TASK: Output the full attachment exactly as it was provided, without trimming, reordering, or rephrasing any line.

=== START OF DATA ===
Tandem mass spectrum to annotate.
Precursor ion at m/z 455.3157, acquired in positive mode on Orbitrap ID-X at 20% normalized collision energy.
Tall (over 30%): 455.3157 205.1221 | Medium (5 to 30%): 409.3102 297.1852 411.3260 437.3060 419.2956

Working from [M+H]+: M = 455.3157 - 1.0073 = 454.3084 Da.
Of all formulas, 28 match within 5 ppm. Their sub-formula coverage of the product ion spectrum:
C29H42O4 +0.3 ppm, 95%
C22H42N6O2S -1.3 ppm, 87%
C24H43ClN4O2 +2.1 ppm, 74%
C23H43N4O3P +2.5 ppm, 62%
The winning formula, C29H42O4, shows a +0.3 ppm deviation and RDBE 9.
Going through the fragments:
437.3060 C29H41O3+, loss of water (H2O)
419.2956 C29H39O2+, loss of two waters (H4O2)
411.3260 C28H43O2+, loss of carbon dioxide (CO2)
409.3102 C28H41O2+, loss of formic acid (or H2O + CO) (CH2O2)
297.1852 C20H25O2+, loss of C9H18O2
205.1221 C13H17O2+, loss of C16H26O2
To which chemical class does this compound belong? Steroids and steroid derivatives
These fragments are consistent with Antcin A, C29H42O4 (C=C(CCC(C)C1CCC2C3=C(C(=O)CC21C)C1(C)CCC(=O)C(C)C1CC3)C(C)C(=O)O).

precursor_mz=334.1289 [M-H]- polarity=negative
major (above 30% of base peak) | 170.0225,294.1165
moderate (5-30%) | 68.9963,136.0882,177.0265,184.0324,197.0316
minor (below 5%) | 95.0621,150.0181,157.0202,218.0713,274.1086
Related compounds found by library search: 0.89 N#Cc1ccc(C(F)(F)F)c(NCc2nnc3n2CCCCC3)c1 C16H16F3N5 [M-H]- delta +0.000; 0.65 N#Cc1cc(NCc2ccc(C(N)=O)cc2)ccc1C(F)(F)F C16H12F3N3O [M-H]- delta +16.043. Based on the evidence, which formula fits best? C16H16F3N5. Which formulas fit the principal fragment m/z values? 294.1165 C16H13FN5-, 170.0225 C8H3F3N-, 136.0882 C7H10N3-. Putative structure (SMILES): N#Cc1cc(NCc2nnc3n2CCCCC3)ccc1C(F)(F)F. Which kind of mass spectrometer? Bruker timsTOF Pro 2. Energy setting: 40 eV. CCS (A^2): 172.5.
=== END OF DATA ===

Tandem mass spectrum to annotate.
Precursor ion at m/z 455.3157, acquired in positive mode on Orbitrap ID-X at 20% normalized collision energy.
Tall (over 30%): 455.3157 205.1221 | Medium (5 to 30%): 409.3102 297.1852 411.3260 437.3060 419.2956

Working from [M+H]+: M = 455.3157 - 1.0073 = 454.3084 Da.
Of all formulas, 28 match within 5 ppm. Their sub-formula coverage of the product ion spectrum:
C29H42O4 +0.3 ppm, 95%
C22H42N6O2S -1.3 ppm, 87%
C24H43ClN4O2 +2.1 ppm, 74%
C23H43N4O3P +2.5 ppm, 62%
The winning formula, C29H42O4, shows a +0.3 ppm deviation and RDBE 9.
Going through the fragments:
437.3060 C29H41O3+, loss of water (H2O)
419.2956 C29H39O2+, loss of two waters (H4O2)
411.3260 C28H43O2+, loss of carbon dioxide (CO2)
409.3102 C28H41O2+, loss of formic acid (or H2O + CO) (CH2O2)
297.1852 C20H25O2+, loss of C9H18O2
205.1221 C13H17O2+, loss of C16H26O2
To which chemical class does this compound belong? Steroids and steroid derivatives
These fragments are consistent with Antcin A, C29H42O4 (C=C(CCC(C)C1CCC2C3=C(C(=O)CC21C)C1(C)CCC(=O)C(C)C1CC3)C(C)C(=O)O).

precursor_mz=334.1289 [M-H]- polarity=negative
major (above 30% of base peak) | 170.0225,294.1165
moderate (5-30%) | 68.9963,136.0882,177.0265,184.0324,197.0316
minor (below 5%) | 95.0621,150.0181,157.0202,218.0713,274.1086
Related compounds found by library search: 0.89 N#Cc1ccc(C(F)(F)F)c(NCc2nnc3n2CCCCC3)c1 C16H16F3N5 [M-H]- delta +0.000; 0.65 N#Cc1cc(NCc2ccc(C(N)=O)cc2)ccc1C(F)(F)F C16H12F3N3O [M-H]- delta +16.043. Based on the evidence, which formula fits best? C16H16F3N5. Which formulas fit the principal fragment m/z values? 294.1165 C16H13FN5-, 170.0225 C8H3F3N-, 136.0882 C7H10N3-. Putative structure (SMILES): N#Cc1cc(NCc2nnc3n2CCCCC3)ccc1C(F)(F)F. Which kind of mass spectrometer? Bruker timsTOF Pro 2. Energy setting: 40 eV. CCS (A^2): 172.5.